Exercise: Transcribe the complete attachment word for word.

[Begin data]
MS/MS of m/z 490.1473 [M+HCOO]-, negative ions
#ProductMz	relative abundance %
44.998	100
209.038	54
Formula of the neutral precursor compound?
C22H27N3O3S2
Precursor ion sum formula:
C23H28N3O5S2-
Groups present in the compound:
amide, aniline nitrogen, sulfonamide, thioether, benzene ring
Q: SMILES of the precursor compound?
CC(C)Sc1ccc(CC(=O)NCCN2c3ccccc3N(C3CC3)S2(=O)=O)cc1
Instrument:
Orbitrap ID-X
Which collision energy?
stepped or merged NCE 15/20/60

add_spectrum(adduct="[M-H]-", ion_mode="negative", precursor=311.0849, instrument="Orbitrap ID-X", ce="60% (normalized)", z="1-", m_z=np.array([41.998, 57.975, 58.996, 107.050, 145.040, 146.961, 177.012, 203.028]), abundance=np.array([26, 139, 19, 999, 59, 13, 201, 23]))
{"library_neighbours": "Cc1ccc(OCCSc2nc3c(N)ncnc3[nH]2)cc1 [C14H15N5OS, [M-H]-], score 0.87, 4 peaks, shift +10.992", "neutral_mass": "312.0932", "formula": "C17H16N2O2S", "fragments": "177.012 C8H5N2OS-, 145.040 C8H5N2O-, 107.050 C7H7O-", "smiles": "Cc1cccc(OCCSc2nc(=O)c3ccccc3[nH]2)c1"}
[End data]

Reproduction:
MS/MS of m/z 490.1473 [M+HCOO]-, negative ions
#ProductMz	relative abundance %
44.998	100
209.038	54
Formula of the neutral precursor compound?
C22H27N3O3S2
Precursor ion sum formula:
C23H28N3O5S2-
Groups present in the compound:
amide, aniline nitrogen, sulfonamide, thioether, benzene ring
Q: SMILES of the precursor compound?
CC(C)Sc1ccc(CC(=O)NCCN2c3ccccc3N(C3CC3)S2(=O)=O)cc1
Instrument:
Orbitrap ID-X
Which collision energy?
stepped or merged NCE 15/20/60

add_spectrum(adduct="[M-H]-", ion_mode="negative", precursor=311.0849, instrument="Orbitrap ID-X", ce="60% (normalized)", z="1-", m_z=np.array([41.998, 57.975, 58.996, 107.050, 145.040, 146.961, 177.012, 203.028]), abundance=np.array([26, 139, 19, 999, 59, 13, 201, 23]))
{"library_neighbours": "Cc1ccc(OCCSc2nc3c(N)ncnc3[nH]2)cc1 [C14H15N5OS, [M-H]-], score 0.87, 4 peaks, shift +10.992", "neutral_mass": "312.0932", "formula": "C17H16N2O2S", "fragments": "177.012 C8H5N2OS-, 145.040 C8H5N2O-, 107.050 C7H7O-", "smiles": "Cc1cccc(OCCSc2nc(=O)c3ccccc3[nH]2)c1"}